At Project Syndicate, Nouriel Roubini writes that the major risks to global markets have shifted. The leading risks from the last two years, while not quite resolved, are not as predominant. But there is plenty to be concerned about. Namely:
For starters, there is the risk of a hard landing in China. The rebalancing of growth away from fixed investment and toward private consumption is occurring too slowly, because every time annual GDP growth slows toward 7%, the authorities panic and double down on another round of credit-fueled capital investment. This then leads to more bad assets and non-performing loans, more excessive investment in real estate, infrastructure, and industrial capacity, and more public and private debt. By next year, there may be no road left down which to kick the can.
There is also the risk of policy mistakes by the US Federal Reserve as it exits monetary easing. Last year, the Fed’s mere announcement that it would gradually wind down its monthly purchases of long-term financial assets triggered a “taper” tantrum in global financial markets and emerging markets. This year, tapering is priced in, but uncertainty about the timing and speed of the Fed’s efforts to normalize policy interest rates is creating volatility. Some investors and governments now worry that the Fed may raise rates too soon and too fast, causing economic and financial shockwaves.
Third, the Fed may actually exit zero rates too late and too slowly (its current plan would normalize rates to 4% only by 2018), thus causing another asset-price boom – and an eventual bust. Indeed, unconventional monetary policies in the US and other advanced economies have already led to massive asset-price reflation, which in due course could cause bubbles in real estate, credit, and equity markets.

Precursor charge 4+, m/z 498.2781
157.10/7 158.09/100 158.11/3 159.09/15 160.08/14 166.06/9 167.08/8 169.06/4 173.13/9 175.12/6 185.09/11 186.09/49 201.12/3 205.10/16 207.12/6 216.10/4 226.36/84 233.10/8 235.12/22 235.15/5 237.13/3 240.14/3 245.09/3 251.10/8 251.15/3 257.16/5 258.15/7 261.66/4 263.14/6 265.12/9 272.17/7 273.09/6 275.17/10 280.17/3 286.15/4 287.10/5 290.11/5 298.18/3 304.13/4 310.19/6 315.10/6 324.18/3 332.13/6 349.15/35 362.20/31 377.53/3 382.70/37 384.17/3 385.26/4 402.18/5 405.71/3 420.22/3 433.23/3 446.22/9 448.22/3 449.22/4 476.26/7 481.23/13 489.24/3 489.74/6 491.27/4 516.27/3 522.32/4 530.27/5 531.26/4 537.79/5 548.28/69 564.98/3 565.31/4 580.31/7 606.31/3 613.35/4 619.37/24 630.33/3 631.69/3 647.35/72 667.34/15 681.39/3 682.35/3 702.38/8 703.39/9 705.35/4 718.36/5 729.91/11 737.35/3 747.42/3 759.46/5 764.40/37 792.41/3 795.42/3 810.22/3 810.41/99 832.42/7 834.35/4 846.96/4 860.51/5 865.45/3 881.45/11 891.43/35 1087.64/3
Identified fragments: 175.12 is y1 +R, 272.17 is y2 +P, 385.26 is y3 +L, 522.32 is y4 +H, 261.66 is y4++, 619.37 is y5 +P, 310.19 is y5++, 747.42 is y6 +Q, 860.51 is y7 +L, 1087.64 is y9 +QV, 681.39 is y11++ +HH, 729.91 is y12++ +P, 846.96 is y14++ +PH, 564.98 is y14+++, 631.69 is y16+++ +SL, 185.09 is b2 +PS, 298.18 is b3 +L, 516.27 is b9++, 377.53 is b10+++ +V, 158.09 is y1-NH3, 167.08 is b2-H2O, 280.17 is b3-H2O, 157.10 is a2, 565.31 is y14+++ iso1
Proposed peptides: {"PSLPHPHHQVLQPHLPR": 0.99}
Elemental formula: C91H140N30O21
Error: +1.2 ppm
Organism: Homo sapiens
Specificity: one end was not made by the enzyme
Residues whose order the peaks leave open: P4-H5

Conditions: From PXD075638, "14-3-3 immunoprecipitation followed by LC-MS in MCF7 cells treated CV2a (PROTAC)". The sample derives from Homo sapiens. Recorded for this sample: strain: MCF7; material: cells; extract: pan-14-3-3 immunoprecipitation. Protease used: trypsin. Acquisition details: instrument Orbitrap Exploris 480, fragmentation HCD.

Fourth, the crises in some fragile emerging markets may worsen. Emerging markets are facing headwinds (owing to a fall in commodity prices and the risks associated with China’s structural transformation and the Fed’s monetary-policy shift) at a time when their own macroeconomic policies are still too loose and the lack of structural reforms has undermined potential growth. Moreover many of these emerging markets face political and electoral risks.
Fifth, there is a serious risk that the current conflict in Ukraine will lead to Cold War II – and possibly even a hot war if Russia invades the east of the country. The economic consequences of such an outcome – owing to its impact on energy supplies and investment flows, in addition to the destruction of lives and physical capital – would be immense.
Finally, there is a similar risk that Asia’s terrestrial and maritime territorial disagreements (starting with the disputes between China and Japan) could escalate into outright military conflict. Such geopolitical risks – were they to materialize – would have a systemic economic and financial impact.
Read The Changing Face of Global Risk here.
Filed under: Quantitative Easing, Japan, monetary policy, global business, fiscal policy, Nouriel Roubini, global markets, commodities, project syndicate, commodity prices, risks, rebalancing China's economy, emergin markets, ukraine, monetary easing, geopolitical risks